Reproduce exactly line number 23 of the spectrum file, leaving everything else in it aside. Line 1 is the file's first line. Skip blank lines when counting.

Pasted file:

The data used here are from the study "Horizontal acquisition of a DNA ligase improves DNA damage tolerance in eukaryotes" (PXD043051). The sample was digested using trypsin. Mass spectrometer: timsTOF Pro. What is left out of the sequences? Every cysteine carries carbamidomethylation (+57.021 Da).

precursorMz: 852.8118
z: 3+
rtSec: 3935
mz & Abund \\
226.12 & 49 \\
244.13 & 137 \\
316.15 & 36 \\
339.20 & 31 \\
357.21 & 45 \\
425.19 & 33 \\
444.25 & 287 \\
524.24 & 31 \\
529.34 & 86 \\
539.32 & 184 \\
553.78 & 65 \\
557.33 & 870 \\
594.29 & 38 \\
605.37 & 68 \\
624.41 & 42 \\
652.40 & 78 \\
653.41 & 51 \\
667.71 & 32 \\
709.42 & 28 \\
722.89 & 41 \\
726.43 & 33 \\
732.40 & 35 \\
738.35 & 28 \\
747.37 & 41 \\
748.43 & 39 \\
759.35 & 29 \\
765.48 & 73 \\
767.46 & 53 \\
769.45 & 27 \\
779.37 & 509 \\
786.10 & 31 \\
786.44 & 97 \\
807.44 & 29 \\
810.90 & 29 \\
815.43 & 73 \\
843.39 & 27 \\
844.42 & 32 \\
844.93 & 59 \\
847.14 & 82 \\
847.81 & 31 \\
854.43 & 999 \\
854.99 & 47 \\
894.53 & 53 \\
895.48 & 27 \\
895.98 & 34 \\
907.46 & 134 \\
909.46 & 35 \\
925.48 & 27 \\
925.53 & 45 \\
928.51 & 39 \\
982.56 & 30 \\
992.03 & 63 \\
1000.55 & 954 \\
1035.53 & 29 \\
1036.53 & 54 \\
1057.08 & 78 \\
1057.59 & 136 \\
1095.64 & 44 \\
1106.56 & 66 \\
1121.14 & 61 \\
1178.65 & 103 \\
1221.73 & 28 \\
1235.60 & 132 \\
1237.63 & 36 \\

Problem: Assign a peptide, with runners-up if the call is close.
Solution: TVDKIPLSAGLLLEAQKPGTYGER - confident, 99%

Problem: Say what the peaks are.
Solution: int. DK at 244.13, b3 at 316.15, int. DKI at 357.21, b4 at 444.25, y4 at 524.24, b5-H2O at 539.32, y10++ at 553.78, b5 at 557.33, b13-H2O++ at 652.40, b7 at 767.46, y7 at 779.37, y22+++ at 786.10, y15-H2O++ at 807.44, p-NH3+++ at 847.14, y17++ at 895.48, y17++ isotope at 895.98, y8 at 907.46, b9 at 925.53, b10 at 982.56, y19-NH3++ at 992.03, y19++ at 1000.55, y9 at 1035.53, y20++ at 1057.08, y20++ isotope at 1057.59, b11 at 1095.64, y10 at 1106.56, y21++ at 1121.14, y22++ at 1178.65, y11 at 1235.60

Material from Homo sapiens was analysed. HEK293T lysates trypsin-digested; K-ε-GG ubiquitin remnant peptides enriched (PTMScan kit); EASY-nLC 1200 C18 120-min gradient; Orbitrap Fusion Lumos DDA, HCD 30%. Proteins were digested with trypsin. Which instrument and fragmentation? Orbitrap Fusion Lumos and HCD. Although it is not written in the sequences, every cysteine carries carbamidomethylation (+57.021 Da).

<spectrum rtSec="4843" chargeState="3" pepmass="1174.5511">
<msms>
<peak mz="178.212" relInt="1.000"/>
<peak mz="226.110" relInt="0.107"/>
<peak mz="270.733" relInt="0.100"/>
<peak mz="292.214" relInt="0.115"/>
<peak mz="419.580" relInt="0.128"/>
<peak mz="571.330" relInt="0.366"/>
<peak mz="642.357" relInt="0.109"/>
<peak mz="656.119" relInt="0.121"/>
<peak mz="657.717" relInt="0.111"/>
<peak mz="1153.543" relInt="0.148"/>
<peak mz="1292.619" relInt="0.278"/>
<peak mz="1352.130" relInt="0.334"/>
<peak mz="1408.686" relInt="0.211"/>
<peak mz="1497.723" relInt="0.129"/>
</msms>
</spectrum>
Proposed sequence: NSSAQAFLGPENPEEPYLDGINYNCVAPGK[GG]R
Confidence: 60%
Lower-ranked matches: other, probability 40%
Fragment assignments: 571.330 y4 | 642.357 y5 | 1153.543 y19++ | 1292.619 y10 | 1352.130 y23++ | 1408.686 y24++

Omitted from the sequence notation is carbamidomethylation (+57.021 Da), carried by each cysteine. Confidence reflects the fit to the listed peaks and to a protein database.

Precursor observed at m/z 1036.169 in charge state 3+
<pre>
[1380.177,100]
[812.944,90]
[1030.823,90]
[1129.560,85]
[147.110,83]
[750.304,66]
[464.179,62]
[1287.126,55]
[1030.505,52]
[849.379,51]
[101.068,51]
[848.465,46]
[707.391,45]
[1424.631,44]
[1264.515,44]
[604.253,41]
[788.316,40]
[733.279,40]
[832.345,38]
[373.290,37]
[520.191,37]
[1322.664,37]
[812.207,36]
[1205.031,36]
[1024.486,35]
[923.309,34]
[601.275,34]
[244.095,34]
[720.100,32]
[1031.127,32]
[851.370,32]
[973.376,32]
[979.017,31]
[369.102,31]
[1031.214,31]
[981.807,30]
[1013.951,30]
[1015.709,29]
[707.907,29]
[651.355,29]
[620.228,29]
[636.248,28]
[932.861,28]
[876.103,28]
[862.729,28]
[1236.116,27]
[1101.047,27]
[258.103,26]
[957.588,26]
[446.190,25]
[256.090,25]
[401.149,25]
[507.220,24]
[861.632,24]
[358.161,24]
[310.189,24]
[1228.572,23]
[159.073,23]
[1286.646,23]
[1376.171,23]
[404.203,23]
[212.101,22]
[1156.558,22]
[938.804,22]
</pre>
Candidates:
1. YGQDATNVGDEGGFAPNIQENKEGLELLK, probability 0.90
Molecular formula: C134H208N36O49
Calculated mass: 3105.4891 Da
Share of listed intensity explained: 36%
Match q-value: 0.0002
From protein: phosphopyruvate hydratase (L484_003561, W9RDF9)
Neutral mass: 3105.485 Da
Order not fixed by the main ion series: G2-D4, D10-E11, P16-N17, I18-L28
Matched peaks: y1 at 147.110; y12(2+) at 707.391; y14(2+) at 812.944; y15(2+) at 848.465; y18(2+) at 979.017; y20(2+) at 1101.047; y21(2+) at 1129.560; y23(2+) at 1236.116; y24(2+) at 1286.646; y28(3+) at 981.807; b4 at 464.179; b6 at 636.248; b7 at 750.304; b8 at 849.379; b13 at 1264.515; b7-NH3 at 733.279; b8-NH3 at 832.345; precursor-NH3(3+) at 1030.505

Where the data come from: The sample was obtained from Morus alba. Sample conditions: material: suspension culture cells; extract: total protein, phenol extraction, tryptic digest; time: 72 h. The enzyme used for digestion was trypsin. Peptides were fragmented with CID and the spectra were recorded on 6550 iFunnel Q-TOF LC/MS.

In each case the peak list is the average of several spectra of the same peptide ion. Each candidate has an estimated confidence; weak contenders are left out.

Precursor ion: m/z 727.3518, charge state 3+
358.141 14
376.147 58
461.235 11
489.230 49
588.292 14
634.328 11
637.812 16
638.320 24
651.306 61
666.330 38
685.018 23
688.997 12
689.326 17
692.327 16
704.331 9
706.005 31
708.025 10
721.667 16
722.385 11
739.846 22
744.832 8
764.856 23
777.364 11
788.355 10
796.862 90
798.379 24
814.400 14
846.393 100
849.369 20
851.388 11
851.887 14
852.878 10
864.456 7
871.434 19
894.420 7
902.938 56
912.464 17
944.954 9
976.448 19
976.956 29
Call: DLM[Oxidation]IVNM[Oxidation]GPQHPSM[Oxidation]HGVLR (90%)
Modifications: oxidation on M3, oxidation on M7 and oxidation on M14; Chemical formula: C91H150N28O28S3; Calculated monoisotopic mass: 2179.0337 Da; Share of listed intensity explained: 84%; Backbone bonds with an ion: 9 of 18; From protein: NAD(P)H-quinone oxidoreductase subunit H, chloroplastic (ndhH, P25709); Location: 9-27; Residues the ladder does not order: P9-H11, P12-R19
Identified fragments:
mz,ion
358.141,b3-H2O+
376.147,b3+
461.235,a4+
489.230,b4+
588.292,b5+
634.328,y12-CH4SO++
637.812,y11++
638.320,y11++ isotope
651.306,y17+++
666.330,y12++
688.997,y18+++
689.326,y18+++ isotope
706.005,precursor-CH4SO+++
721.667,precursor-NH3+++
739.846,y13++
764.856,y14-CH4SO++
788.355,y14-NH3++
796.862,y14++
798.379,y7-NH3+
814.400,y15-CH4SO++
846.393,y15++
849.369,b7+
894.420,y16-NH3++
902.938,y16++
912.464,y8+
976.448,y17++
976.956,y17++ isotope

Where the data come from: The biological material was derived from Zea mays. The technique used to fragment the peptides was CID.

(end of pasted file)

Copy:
667.71 & 32 \\